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Lynn Boylan MEP welcomes Parliament's vote for paid domestic violence leave

27 May, 2016 - by Senator Lynn Boylan

Sinn Féin MEP for Dublin Lynn Boylan said she is delighted that the European Parliament has adopted her call for the introduction of paid leave for people experiencing domestic violence during this week's plenary session in Brussels.

Ms Boylan proposed the introduction of paid domestic violence leave in Europe through an opinion she recently authored in the European Parliament's Employment and Social Affairs Committee, and key aspects of this opinion were incorporated by the Women's Rights and Gender Equality Committee report that was voted on yesterday by MEPs.

Ms Boylan said: “I am very pleased to see the proposal from Sinn Féin that calls on the European Commission and Member States to look seriously at implementing this new form of leave for people experiencing domestic violence was adopted with overwhelming support by MEPs.

“Paid leave for survivors of domestic violence is a valuable new idea that has been introduced in Australia and the US, and this week's vote is the first time the European Parliament has called for its introduction in Europe.

“My proposal stresses the need for determined efforts to combat domestic violence, and calls on the Commission and Member States to look at introducing a system of paid special leave for victims and survivors of domestic violence. This would ensure their employment – and their economic independence – is protected when dealing with the impact of domestic violence, for example, by allowing people to have the time to manage medical appointments, court appearances and other duties that must be addressed in such situations.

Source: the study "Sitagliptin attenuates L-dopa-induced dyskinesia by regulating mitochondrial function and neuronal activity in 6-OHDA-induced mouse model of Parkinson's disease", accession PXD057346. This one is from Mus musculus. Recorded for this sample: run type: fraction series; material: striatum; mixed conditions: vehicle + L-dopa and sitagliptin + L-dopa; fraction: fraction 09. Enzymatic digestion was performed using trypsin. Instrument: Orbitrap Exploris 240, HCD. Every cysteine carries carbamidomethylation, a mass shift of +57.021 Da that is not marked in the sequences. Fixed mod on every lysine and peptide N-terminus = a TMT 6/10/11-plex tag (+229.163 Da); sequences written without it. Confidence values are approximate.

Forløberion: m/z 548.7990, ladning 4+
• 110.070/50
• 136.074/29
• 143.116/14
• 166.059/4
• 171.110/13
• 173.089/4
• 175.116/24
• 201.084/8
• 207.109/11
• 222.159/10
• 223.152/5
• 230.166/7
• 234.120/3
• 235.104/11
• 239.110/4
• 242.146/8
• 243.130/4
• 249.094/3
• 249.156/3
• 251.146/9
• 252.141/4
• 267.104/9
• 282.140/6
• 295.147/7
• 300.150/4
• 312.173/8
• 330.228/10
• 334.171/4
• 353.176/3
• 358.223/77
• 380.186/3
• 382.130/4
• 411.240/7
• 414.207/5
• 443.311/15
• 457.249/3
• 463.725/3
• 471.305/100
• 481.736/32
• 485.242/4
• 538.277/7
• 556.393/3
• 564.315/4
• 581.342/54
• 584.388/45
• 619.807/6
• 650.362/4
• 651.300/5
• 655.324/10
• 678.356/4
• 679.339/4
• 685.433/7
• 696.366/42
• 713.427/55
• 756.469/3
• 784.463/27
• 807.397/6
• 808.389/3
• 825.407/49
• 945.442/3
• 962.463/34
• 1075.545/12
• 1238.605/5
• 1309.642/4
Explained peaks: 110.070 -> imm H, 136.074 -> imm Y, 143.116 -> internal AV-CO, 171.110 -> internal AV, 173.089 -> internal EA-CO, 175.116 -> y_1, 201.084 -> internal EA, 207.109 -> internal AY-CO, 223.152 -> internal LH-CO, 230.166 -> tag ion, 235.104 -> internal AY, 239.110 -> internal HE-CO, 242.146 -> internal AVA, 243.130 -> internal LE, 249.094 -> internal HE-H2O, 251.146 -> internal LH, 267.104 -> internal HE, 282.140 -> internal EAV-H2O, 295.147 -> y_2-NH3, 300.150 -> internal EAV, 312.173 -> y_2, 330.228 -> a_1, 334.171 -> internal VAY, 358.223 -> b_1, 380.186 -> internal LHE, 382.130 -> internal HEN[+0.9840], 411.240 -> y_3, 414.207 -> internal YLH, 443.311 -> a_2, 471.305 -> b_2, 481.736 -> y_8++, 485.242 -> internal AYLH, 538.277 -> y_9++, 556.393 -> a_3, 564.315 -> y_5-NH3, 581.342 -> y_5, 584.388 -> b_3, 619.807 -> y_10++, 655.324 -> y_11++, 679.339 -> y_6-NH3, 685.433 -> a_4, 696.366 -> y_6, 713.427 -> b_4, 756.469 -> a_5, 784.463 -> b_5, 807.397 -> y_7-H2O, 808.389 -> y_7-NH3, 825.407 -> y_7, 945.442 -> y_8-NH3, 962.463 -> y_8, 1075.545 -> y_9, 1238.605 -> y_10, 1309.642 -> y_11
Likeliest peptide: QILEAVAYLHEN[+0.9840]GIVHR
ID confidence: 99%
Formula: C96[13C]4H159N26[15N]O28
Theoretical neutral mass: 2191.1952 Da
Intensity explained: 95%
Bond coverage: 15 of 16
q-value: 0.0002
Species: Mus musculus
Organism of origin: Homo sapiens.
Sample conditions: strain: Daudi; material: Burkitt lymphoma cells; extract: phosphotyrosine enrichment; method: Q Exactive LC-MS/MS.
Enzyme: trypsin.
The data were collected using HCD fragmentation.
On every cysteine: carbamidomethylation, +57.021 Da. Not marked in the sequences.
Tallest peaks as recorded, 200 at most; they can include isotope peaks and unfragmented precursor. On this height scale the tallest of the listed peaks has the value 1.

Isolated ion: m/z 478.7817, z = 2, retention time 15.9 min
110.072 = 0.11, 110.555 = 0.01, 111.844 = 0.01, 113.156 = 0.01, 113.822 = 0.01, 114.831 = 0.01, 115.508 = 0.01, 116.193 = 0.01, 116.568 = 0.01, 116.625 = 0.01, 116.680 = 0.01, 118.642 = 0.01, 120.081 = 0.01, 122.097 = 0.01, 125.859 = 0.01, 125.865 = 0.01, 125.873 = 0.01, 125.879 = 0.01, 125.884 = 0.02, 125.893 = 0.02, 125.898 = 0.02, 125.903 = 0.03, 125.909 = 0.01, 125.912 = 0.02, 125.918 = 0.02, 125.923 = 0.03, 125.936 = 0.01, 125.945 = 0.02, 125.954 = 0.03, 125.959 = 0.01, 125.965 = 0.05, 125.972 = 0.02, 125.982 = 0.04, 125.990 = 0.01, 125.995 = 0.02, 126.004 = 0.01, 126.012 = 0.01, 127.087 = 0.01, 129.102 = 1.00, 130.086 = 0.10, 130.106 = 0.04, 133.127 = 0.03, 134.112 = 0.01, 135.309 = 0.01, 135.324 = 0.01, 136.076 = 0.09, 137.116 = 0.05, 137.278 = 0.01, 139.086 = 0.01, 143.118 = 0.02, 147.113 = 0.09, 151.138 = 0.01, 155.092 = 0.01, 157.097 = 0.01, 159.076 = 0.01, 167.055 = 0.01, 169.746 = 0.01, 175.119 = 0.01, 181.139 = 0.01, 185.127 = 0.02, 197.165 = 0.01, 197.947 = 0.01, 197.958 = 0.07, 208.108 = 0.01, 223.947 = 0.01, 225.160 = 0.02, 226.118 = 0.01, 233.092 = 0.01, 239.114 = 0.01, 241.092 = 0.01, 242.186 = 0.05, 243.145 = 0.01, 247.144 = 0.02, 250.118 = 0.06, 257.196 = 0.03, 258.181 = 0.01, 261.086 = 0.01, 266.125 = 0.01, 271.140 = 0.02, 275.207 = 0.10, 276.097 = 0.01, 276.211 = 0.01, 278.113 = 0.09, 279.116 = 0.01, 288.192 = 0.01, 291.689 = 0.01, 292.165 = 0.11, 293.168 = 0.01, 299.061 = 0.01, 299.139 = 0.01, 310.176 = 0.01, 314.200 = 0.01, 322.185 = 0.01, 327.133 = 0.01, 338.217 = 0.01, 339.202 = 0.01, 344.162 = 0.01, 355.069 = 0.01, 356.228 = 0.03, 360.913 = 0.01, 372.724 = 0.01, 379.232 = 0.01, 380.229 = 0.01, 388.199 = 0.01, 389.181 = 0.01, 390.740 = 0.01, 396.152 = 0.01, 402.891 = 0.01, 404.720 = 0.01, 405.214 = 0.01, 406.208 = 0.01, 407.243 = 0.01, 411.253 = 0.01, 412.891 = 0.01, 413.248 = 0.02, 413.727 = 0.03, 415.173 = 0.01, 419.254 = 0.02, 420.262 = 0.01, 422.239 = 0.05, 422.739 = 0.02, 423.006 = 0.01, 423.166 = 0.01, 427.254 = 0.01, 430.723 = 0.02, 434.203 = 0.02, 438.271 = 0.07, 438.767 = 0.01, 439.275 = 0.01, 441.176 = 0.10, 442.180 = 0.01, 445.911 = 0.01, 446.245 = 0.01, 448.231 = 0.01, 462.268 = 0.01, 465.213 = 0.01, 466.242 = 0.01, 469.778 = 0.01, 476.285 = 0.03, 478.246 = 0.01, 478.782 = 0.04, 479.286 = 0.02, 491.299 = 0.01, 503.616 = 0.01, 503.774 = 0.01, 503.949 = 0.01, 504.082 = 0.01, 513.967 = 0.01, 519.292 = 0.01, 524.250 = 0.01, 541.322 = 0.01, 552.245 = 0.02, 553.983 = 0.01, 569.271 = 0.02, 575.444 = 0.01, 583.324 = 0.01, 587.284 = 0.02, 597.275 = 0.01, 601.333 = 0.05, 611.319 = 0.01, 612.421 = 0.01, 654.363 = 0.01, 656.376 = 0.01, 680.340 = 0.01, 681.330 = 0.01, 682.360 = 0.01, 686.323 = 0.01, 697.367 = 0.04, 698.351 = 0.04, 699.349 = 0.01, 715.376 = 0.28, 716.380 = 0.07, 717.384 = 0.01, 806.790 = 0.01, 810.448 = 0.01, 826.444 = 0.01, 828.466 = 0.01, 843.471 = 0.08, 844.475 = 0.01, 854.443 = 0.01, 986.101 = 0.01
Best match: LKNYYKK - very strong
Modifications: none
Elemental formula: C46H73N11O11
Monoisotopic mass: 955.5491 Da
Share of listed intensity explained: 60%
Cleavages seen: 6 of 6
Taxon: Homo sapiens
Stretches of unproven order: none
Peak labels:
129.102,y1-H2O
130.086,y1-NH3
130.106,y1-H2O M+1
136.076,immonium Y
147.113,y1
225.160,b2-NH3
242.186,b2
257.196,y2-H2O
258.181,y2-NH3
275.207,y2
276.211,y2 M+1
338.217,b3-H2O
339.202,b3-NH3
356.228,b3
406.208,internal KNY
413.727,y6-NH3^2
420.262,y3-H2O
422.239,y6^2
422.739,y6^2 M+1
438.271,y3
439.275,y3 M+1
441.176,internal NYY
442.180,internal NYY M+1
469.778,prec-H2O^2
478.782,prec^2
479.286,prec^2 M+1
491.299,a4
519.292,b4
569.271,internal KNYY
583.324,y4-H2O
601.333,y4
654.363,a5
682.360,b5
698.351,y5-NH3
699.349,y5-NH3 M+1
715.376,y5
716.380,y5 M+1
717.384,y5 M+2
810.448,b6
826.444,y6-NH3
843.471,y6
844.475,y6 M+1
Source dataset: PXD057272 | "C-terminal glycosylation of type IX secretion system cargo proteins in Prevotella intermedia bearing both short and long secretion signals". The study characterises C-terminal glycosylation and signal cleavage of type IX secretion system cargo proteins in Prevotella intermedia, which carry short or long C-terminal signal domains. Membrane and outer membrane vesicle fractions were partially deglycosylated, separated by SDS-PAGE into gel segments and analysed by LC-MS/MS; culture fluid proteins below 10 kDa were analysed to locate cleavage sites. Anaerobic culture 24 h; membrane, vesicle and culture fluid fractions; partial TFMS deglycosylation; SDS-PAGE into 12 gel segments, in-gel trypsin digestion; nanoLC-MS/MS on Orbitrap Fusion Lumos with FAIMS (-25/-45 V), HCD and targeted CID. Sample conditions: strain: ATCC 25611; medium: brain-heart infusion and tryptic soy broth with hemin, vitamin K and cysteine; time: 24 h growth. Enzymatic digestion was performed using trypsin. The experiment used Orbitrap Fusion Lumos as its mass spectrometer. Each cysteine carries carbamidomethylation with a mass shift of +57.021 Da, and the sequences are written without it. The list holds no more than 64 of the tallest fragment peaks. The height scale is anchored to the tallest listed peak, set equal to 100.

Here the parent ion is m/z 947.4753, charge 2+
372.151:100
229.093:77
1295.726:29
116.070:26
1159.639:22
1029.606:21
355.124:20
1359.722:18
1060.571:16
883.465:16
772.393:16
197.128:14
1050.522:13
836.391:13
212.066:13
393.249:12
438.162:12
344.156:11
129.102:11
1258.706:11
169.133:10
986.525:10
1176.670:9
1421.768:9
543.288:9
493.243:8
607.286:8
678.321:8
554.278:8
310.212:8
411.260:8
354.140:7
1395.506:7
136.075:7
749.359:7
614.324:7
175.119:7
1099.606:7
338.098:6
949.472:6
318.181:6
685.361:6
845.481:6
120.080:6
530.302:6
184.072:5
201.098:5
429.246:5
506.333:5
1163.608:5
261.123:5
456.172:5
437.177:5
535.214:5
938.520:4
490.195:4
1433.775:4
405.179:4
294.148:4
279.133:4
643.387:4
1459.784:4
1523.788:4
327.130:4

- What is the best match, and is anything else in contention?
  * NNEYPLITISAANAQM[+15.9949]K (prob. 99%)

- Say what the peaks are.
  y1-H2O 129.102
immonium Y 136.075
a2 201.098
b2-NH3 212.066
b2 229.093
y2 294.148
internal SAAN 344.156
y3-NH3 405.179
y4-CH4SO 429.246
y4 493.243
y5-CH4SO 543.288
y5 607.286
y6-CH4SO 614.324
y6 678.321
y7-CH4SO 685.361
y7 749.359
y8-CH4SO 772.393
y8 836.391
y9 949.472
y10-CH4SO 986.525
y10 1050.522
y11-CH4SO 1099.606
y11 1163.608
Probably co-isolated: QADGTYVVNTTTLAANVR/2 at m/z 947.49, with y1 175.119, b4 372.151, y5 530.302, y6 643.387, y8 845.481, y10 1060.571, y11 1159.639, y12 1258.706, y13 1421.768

“This issue affects millions of people, mostly women, across the EU. We know that one in five women experience domestic abuse. A British government study in 2009 found that 20 per cent of employed women had to take a month or more off work in the previous year due to domestic violence, and that 2 per cent of working women actually lost their jobs as a result of it.

“In 2013 and 2014, the Irish Congress of Trade Unions, British Trade Union Congress and other unions carried out an extensive survey of their members about this issue which confirmed these figures; and they have called on governments and employers to do more.

“It’s important that we recognise the pressure that domestic violence places on women who are trying to maintain their employment and their economic independence. This economic independence in fact plays a crucial role in their ability to extricate themselves from situations of domestic violence. Women who have exhausted paid leave are at risk of losing their jobs, losing their security and becoming more at risk of poverty.

“I’m very pleased that Sinn Féin as successfully placed this proposal firmly on the agenda of the European Parliament, and call on Irish policy-makers to take this on board immediately and act to introduce this leave in Ireland.” ENDS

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